One reason only a quarter of the public attends church on a given Sunday is because lots of busy shoppers prefer to hit the stores on Sunday — which became possible only after the retailers helped repeal the Puritanical Blue Laws. Bill O’Reilly targets secularists for waging war on Xmas in order to divert attention away from how the mercantile powers have remade the event into a shop-til-you drop secular holiday. The right once owned the culture via the oppressive Comstock Laws, and the Hayes Code that ruled Hollywood. Nowadays not a single conservative Christian themed program graces the corporate owned entertainment networks, whose programming is steeped in the salacious and irreligious. Such as FOX’s hypergraphic medical drama House which stars a proudly atheist MD. Rupert Murdoch’s entertainment empire is notorious for offering an array of irreligious TV and film product that feeds cultural secularization, while his FOX News presents conservative pundits such as O-Reilly are careful to charge the faithless liberals, not the capitalists, with coarsening the culture. Despite winning the occasional battle, the right has lost the culture war as the corporate world takes its putative religious allies for a ride.
The damage to American faith has been immense. God-fearing America is experiencing the popular secularization that has already imploded faith in the rest of the west. Church membership has been slipping from its peak in the 1950s, with men especially leaving the pews. The latter is a demographic disaster for the churches because most children pick up their non/religion from their fathers, and American youth is increasingly nonreligious. Christians as a whole are in decline as Protestants approach minority status for the first time. Until recently it was the mainstream churches that were taking it on the chin, but the evangelical right has stalled out too, and a report by the once mighty Southern Baptist church laments that “evangelistically, the denomination is on a path of slow but discernable deterioration.” Two recent Harris polls found that disbelievers have ballooned from a couple of million in the 1950s to some 60 million today, rivaling the Catholics and the evangelicals in numbers. The nonreligious doubled in just the last dozen years.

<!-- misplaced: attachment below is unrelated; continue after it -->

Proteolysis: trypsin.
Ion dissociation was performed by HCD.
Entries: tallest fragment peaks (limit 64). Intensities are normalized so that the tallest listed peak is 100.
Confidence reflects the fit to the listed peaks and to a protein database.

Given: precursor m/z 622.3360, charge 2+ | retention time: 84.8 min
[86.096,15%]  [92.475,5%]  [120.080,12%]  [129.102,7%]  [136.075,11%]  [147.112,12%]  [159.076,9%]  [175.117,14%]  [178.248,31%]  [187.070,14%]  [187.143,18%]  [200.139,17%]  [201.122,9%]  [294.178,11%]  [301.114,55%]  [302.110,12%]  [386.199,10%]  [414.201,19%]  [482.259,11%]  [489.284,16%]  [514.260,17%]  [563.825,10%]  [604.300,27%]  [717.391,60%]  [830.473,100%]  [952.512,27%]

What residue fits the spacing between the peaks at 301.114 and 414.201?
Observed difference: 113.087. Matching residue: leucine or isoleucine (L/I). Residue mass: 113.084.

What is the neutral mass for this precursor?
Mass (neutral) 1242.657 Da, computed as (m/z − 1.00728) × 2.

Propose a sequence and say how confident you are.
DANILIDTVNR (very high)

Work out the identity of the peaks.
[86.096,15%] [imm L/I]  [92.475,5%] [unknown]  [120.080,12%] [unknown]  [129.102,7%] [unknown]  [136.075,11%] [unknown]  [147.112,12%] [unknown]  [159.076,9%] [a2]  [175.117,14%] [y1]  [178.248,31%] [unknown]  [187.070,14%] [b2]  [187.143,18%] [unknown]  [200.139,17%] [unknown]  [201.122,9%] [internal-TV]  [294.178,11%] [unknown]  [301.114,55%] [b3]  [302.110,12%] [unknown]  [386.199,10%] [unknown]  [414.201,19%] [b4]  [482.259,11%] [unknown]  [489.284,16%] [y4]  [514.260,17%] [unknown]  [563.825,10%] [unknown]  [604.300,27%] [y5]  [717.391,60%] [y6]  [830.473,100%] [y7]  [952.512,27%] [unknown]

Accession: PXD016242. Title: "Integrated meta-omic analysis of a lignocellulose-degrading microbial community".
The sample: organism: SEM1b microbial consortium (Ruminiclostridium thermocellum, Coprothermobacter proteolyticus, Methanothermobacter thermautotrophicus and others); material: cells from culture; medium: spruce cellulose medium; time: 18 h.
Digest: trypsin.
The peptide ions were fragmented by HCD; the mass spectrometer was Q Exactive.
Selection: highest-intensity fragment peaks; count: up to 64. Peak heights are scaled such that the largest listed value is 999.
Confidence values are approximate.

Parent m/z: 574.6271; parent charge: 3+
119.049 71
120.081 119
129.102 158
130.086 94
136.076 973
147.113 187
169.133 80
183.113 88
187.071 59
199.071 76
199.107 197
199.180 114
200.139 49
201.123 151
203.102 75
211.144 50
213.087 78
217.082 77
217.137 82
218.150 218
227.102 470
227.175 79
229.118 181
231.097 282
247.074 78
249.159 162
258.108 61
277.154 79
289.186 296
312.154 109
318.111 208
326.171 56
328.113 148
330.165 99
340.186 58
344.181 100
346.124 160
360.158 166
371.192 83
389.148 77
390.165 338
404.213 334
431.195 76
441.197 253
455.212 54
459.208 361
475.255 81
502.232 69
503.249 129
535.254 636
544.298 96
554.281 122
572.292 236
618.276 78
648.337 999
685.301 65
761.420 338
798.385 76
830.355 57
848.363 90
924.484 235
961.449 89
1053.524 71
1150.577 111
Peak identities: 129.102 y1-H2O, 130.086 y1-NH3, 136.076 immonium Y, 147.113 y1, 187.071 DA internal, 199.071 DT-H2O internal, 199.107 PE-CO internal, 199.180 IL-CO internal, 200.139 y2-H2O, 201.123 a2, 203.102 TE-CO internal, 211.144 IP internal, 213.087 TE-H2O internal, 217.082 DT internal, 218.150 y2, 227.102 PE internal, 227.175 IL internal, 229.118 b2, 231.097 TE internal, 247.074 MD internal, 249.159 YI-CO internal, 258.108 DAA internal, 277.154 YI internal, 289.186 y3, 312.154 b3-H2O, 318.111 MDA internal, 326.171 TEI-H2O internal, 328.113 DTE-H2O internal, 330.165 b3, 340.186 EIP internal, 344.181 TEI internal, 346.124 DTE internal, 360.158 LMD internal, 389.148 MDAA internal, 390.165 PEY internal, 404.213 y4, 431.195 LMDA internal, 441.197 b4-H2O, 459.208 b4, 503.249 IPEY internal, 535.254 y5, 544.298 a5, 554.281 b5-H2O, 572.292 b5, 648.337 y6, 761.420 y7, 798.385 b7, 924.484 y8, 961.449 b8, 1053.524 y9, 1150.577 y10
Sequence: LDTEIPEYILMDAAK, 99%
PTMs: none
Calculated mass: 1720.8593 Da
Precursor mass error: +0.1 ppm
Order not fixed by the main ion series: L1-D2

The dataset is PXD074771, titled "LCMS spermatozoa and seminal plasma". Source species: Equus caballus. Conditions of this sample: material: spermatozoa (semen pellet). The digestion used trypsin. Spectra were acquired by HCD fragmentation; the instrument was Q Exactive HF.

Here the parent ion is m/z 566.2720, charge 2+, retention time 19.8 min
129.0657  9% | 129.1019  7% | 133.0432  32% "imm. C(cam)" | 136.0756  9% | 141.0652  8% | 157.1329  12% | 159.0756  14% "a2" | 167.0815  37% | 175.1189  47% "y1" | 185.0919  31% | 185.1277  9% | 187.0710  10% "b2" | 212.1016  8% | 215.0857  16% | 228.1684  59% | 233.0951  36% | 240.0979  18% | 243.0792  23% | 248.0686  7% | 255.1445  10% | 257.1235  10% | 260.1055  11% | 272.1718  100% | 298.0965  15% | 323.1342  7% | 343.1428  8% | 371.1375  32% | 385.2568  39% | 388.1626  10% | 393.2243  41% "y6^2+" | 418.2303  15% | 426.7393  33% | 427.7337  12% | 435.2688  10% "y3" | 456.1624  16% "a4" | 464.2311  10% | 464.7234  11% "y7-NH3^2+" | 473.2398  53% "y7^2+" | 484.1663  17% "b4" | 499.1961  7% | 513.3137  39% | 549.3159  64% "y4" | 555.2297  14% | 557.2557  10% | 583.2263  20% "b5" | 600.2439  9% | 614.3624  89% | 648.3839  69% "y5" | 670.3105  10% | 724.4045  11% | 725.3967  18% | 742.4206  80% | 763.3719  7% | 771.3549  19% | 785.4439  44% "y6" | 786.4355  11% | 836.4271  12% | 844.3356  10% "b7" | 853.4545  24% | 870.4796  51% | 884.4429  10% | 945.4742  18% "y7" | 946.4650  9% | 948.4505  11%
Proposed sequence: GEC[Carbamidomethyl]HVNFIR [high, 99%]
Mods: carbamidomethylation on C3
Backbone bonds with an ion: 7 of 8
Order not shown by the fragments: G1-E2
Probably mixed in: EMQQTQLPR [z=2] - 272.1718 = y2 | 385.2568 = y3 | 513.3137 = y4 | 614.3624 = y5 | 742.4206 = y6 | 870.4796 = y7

William Buckley was instrumental in shifting the American Christian right from William Bryan’s old fashioned anti-capitalism to its modern enthusiasm for mass consumerism. To be blunt about it, for all his erudite intellectualism Buckley was not socially astute; the populist Bryan had much better horse sense concerning the dangers that the capitalist world-view posed for popular piety. One has to wonder exactly how right-wingers think that they will get a traditionalist culture out of the rat-race that is the pursuit of wealth and pleasure. Instead, Buckley’s Grand Alliance has predictably backfired. The corporate-consumer culture has been a disaster for mass faith in every western democracy — that’s one reason the Vatican remains so skeptical about it. But to be fair, it is not like the religious right has much in the way of viable options. They are in a classic socio-political bind. If they break off their Republican collaboration with capital they will lose what political power they have, which is already sliding as the growing secularism favors the Democrats. Nor can the churches compete for cultural influence with commercial forces that enjoy a cash flow amounting to many trillions each year. It looks like there is little that the followers of Buckley can do to stem much less reverse the rise of popular secularism.
In “Why the Gods Are Not Winning,” Edge (2007) 4/30; Phil Zuckerman and I discuss additional socio-economic forces that help secularize western societies. I detail some of the societal positives of popular secularism in “Cross-National Correlations of Quantifiable Societal Health with Popular Religiosity and Secularism in the Prosperous Democracies: A First Look,” Journal of Religion and Society (2005), 5, (covered by Lee Salisbury, “Religion May Be Dangerous to Our Health,” Dissident Voice).